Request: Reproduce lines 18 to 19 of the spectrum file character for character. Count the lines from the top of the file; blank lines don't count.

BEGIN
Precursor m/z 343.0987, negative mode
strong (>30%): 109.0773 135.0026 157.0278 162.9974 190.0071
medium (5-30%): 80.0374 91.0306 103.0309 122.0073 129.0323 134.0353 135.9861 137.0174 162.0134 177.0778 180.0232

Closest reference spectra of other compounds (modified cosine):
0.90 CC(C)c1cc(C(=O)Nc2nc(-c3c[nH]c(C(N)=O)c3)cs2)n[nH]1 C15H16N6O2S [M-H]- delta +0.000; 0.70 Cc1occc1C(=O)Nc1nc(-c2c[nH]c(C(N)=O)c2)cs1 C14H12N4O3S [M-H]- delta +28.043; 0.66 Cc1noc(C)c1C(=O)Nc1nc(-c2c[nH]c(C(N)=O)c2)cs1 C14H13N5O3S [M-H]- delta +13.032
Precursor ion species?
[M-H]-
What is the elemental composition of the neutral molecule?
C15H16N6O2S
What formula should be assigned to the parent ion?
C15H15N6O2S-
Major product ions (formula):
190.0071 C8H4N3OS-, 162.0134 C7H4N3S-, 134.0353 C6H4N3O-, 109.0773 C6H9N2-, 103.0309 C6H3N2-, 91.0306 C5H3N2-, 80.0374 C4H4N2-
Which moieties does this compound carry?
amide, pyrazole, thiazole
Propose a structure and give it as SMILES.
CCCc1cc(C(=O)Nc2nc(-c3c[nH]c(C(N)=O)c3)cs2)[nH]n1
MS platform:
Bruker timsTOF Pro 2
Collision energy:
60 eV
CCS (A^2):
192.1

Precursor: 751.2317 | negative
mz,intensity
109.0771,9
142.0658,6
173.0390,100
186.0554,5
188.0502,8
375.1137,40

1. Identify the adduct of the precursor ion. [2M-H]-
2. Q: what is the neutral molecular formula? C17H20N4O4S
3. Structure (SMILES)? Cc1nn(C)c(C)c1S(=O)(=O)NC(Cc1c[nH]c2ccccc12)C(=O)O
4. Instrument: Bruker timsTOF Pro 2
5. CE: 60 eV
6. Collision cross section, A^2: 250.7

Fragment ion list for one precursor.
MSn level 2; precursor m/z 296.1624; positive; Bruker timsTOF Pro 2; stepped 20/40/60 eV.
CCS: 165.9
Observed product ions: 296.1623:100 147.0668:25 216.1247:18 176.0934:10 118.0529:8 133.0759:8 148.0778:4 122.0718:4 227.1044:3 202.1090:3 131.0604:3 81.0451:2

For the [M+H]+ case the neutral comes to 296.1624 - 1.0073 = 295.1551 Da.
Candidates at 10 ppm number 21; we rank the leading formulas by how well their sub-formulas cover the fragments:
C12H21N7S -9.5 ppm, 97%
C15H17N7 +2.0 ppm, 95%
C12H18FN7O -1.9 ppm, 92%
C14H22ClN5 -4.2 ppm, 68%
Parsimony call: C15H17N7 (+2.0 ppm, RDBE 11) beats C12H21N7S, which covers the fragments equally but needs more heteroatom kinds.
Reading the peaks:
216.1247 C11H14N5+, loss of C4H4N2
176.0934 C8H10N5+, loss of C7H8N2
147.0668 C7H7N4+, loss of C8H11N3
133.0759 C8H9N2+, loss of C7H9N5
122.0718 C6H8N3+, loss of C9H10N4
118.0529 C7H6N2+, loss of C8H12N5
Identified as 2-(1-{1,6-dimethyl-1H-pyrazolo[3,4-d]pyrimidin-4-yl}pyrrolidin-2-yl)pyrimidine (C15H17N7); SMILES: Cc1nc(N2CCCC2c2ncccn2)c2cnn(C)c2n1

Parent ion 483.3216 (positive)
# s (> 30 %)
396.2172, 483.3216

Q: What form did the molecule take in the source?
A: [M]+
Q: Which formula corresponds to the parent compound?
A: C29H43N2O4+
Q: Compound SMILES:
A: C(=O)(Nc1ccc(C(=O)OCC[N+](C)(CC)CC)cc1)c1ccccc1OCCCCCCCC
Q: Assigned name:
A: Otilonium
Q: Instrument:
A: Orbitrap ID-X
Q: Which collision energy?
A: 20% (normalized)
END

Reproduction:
MS platform:
Bruker timsTOF Pro 2